In this video I’m going to make a housing for a probing button which I’ll then attach to my new CNC machine and it’s control box. This is a test piece that I 3D printed. It took a while to do, and I’ve already made some changes in that I’m going to use a pilot light which I’ll also wire to the switch which will illuminate when the button pressed. I think that’ll be a nice feature. This took a fair while to print maybe over an hour if I remember correctly, the the milling of this material will probably only take about 20 minutes so much quicker. So the first thing I need to do is secure this down, so I’ll drill a couple holes and screw it to the wasteboard.
I’m going to now area-clear this main chunk of this component as well as the opening for the button. I’ve got an 8mm up-cut bit in there already, which I’m going to move to the probe location on this CNC machine so I can work out the length of the bit and then I’ll change over to a spot bit to mark up where I’ll drill the smaller holes and then back to the 8mm bit to cut out the final shape.
I’ve got a separate video about the whole procedure on this probe, and how it works and what macros I’ve set up on bCNC so I’m not going to repeat myself here and what I will do is link to that in the information card.
Several things went wrong there including forgetting to press the macro to zero the z axis to the wasteboard, which resulted in the crash. And if you were to re-examine the crash footage carefully you may also notice some spot markings not landing where I was expecting them too. I should have also noticed when I performed the second probe cycle that it didn’t exactly land in the centre of the button. I’ll replay the two probing sequences at the same time so you can see for yourselves. The tip of the v bit doesn’t look centred on the button. This could have happened for a few reasons such as not completing a homing cycle properly or missing steps due to travelling too fast or a loose motor coupler. I think I may have ran the previous job with a tool selected that had a much higher feed rate then I had previously used, and that my max rate settings for $110 and $111 were set too high to limit this. I dropped those down from 1500mm/min to 900mm/min, amended the tool file, flipped the board around the cut this out.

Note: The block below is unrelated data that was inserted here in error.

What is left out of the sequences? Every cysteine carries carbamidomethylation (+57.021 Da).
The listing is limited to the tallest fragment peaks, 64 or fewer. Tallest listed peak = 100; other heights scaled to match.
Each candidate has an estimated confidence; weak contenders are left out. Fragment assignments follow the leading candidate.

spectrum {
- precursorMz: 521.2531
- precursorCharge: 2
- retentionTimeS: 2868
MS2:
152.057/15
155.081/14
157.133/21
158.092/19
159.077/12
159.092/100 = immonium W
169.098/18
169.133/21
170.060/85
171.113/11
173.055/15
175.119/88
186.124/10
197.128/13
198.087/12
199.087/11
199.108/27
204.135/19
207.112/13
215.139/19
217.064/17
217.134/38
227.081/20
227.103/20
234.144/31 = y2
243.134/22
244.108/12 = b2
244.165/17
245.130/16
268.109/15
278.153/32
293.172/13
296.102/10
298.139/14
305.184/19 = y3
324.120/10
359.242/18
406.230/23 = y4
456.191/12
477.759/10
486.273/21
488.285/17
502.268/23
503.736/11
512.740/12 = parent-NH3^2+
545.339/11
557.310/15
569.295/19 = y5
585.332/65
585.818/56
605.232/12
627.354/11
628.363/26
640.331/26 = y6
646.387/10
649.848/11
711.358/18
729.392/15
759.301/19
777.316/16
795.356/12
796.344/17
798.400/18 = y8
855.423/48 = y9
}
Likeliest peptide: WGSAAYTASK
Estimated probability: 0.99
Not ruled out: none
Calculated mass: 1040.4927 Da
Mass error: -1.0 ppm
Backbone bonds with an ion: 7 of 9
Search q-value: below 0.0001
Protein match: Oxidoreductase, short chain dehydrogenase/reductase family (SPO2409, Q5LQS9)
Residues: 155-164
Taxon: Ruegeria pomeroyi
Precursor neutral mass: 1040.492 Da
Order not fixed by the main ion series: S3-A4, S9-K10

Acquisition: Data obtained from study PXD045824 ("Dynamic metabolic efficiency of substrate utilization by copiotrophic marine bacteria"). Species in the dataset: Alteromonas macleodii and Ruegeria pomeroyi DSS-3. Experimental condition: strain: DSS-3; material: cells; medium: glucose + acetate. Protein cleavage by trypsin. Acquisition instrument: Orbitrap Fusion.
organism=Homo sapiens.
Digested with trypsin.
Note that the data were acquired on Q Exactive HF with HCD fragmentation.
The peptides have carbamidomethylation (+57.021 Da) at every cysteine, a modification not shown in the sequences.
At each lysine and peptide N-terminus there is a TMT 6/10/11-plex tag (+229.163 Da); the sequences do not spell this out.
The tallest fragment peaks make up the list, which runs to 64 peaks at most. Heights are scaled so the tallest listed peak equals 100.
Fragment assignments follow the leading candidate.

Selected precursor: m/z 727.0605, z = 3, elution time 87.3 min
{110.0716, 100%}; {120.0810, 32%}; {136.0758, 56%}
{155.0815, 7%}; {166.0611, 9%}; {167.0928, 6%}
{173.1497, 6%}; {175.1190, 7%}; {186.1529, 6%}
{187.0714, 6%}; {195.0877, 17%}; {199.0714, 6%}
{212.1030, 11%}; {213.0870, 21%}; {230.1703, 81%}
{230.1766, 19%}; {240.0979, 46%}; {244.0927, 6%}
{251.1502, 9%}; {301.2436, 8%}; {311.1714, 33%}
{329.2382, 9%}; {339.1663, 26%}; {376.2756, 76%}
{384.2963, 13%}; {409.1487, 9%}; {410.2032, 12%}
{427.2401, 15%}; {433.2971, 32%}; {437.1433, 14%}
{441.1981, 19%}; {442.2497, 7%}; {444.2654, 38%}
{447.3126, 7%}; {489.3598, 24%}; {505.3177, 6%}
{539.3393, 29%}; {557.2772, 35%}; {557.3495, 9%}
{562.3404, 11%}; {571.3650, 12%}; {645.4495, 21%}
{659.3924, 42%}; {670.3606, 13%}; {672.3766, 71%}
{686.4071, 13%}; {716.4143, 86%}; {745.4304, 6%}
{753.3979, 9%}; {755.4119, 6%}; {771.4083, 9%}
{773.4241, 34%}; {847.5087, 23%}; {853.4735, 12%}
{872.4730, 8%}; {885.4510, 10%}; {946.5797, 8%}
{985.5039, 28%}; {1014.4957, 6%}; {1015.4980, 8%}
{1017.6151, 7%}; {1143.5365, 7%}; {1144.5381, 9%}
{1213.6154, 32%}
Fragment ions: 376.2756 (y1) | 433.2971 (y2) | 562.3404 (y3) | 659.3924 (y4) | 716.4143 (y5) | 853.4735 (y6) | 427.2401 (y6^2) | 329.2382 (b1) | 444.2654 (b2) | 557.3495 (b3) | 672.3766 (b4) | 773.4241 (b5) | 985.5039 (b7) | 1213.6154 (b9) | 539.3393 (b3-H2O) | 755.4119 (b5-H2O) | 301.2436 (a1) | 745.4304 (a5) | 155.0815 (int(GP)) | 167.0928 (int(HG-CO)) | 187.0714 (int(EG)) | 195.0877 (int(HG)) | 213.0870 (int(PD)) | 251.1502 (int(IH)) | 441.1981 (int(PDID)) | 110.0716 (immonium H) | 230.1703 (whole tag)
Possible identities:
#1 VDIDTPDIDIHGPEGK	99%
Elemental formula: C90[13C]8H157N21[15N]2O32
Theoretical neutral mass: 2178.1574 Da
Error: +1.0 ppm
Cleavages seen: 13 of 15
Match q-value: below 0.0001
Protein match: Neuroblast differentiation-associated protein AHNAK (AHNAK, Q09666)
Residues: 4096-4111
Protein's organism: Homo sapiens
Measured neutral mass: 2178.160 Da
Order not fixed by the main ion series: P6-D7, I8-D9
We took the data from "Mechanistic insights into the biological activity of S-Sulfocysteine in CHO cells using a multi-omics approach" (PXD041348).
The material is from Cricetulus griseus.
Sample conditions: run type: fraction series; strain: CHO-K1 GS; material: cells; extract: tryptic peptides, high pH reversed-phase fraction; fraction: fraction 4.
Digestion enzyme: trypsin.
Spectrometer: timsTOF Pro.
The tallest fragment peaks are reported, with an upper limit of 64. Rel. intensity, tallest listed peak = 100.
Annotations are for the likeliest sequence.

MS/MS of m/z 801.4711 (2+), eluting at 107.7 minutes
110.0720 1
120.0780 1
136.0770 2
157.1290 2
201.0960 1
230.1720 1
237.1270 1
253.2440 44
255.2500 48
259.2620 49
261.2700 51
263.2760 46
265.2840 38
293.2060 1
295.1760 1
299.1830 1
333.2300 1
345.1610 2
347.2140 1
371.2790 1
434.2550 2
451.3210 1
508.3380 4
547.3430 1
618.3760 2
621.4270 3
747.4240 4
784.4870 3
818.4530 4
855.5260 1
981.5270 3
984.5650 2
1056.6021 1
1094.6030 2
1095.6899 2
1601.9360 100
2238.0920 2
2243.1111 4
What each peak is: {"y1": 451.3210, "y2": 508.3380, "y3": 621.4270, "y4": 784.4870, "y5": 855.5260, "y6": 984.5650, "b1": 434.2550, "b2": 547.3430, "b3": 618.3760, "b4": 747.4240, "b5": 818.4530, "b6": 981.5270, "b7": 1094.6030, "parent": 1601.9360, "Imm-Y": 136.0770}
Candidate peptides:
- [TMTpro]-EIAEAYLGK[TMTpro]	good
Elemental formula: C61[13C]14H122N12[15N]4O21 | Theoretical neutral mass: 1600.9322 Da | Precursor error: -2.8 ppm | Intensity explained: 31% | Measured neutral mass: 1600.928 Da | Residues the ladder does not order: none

So Valchromat is very similar to Chemiwood which is a modelling material and it can take these particular type of shapes and thin edges quite well. If you tried to make something like this out of MDF it would most likely have broken apart before it got off the wasteboard.
I’m now drilling and counter-sinking the spot markings on the piece which will accept the mounting machine screws and pilot light.
Ok this is the button. The button I’m using is a 30mm flat momentary button with a normally open and normally closed set of terminals. It’s sold as vandal resistant which is convenient because CNC machines have a tendency to break into themselves. I got the button from RS components for about £20 plus vat while the light was a lot cheaper and from ebay. That’s a 24v 6mm white pilot light, but it’s unbelievably bright. I wanted the red light but that out of stock and I bought a this one instead which I now regret. I may try pour some red enamel paint over the top to reduce the brightness.
And the locking nut is wider than this section here so you don’t assemble it in any particular order. It simply clips into place like that and then fits like there, and this ties in and the light will go through that hole. I managed to damage that so I’ll give it a little sand.
I’m going to wire up the touch probe now. The lights going to be wired to the normally open terminals so that when it’s pressed it closes and turns on. And the normally closed will go to the centre, and that will go back to the signal. And if you use this set-up you’ll just have to remember to use the g38.4 or .5 command and not the others. Now I’ve wired the red 24v power cable to terminal number one, and the black ground to terminal number two – which . This will turn the pilot light on. The other two terminals will be for the probe mechanism. As I mentioned earlier the pilot light connect to the normally open terminals on the probe button, and the signal for the probe goes to the normally closed.
So this is the end that’ll go to the aviation panel mount. So what I’m going to make sure I do is wrap this drain wire for emi interference, onto the out casing of the socket. I’m going to wrap the drain wire in a figure of eight around the cable clamps screws. This will connect the shielding to the wiring inside the enclosure, which I can later terminate at a star earthing block – this will help with EMI.